beyond that, into the fall campaign. So each of these changes had a purpose

that was ultimately rooted in electioneering.

In the Halloween massacre, it was announced that Vice President Nelson

Rockefeller would under no circumstances be a candidate to continue in that

office. Nelson's negatives were simply too high. James Schlesinger was summarily ousted as the Secretary of Defense;

Schlesinger's "Dr. Strangelove" overtones were judged not presentable

during an election year. To replace Schlesinger, Ford's White House chief

of staff, Donald Rumsfeld, was given the Pentagon. Henry Kissinger, who up

to this moment had been running the administration from two posts, NSC

Director and Secretary of State, had to give up his White House office and

was obliged to direct the business of the government from Foggy Bottom. In

consolation to him, the NSC job was assigned to his devoted clone and later

business associate, retired Air Force Lt. Gen. Brent Scowcroft, a Mormon

who would later play the role of exterminating demon during Bush's Gulf war

adventure. At the Department of Commerce, the secretary's post that had

been so highly touted to Bush was being vacated by Rogers Morton. Finally,

William Colby, his public reputation thoroughly dilapidated as a result of

the revelations made during the Church Committee and Pike Committee

investigations of the abuses and crimes of the CIA, especially within the

U.S. domestic sphere, was canned as Director of Central Intelligence.

Could this elaborate reshuffle be made to yield a job for Bush? It was

anything but guaranteed. The post of CIA Director was offered to Washington

lawyer and influence broker Edward Bennett Williams. But he turned it down.

So Bush almost went to Commerce, but then was proposed for Langley instead.

Bush in his campaign autobiography suggests that the CIA appointment was a

tactical defeat, the one new job that was more or less guaranteed to keep

him off the GOP ticket in 1976. As CIA Director, if he got that far, he

would have to spend "the next six months serving as point man for a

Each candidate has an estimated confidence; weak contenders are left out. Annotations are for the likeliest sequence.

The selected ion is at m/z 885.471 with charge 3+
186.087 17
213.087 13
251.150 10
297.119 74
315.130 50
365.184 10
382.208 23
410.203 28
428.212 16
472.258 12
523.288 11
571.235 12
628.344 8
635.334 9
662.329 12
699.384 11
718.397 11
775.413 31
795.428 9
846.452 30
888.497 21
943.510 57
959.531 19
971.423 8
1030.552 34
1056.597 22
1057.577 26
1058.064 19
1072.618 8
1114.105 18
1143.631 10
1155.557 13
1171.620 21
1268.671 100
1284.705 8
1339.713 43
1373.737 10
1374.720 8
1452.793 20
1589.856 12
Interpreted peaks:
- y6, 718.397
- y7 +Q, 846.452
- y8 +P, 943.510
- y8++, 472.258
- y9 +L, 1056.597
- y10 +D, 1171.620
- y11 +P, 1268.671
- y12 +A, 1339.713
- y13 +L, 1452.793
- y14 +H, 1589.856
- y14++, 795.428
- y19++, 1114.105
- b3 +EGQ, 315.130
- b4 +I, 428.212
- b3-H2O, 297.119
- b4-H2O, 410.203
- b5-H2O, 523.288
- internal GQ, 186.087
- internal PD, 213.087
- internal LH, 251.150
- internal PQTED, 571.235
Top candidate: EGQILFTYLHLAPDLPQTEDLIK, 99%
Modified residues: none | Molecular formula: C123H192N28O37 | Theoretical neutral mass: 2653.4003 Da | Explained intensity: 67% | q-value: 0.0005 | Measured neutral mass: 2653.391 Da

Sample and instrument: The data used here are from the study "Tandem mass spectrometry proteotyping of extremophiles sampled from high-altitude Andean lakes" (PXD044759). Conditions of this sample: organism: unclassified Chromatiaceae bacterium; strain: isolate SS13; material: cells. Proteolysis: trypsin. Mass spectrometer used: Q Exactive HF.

controversial agency being investigated by two major Congressional

committees. The scars left by that experience would put me out of

contention, leaving the spot open for others." / Note #2 / Note #0 Bush

suggests that "the Langley thing" was the handiwork of Donald Rumsfeld, who

had a leading role in designing the reshuffle. (Some time later, Fo rd's

Secretary of the Treasury William Simon confided privately that he himself

had been targeted for proscription by "Rummy," who was more interested in

taking the Treasury than he was in the Pentagon.)

On All Saints' Day, November 1, 1975, Bush received a telegram from

Kissinger informing him that "the President is planning to announce some

major personnel shifts on Monday, November 3, at 7:30 PM, Washington time.

Among those shifts will be the transfer of Bill Colby from CIA. The

President asks that you consent to his nominating you as the new Director

of the Central Intelligence Agency." / Note #2 / Note #1

Bush promptly accepted.

 

Notes for Chapter 15

1. Al Reinert, "Bob and George Go to Washington or The Post-Watergate

Scramble," in "Texas Monthly," April 1974.

2. George Bush and Victor Gold, "Looking Forward" (New York: Doubleday,

1987), p. 130.

3. Walter Pincus and Bob Woodward, "Presidential Posts and Dashed Hopes,"

"Washington Post," Aug. 9, 1988.

6. See Hassan Ahmed and Joseph Brewda, "Kissinger, Scowcroft, Bush Plotted

Third World Genocide," "Executive Intelligence Review," May 3, 1991, pp.

26-30.

7. Russell R. Ross ed., "Cambodia: A Country Study" (Washington: U.S.

G.P.O., 1990), p. 46.

8. Henry Kissinger, "Years of Upheaval" (Boston: Little, Brown, 1982), p. 341.

9. "Ibid.," p. 367.

10. "Ibid.," p. 681.

11. See William Shawcross, "Sideshow: Kissinger, Nixon, and the Destruction

of Cambodia" (New York: Simon and Schuster, 1987), pp. 360-61.

12. See Sutsakhan's "The Khmer Republic at War and the Final Collapse"

(Washington: U.S. Army Center of Military History, 1980) pp. 163, 166.

13. Shawcross, "op. cit.," p. 360.

14. "Ibid.," p. 361.

15. Ross, "op. cit.," p. 51.

16. "Forbes," Sept. 4, 1978.

17. See Bush and Gold, "op. cit.," pp. 145-49 for Bush's account of his

alleged first meeting with Mao.

18. "New Orleans Times-Picayune," Dec. 3, 1975.

19. Bush and Gold, "op. cit.," p. 157.

20. "Ibid.," pp. 157-58.

21. "Ibid.," p. 153.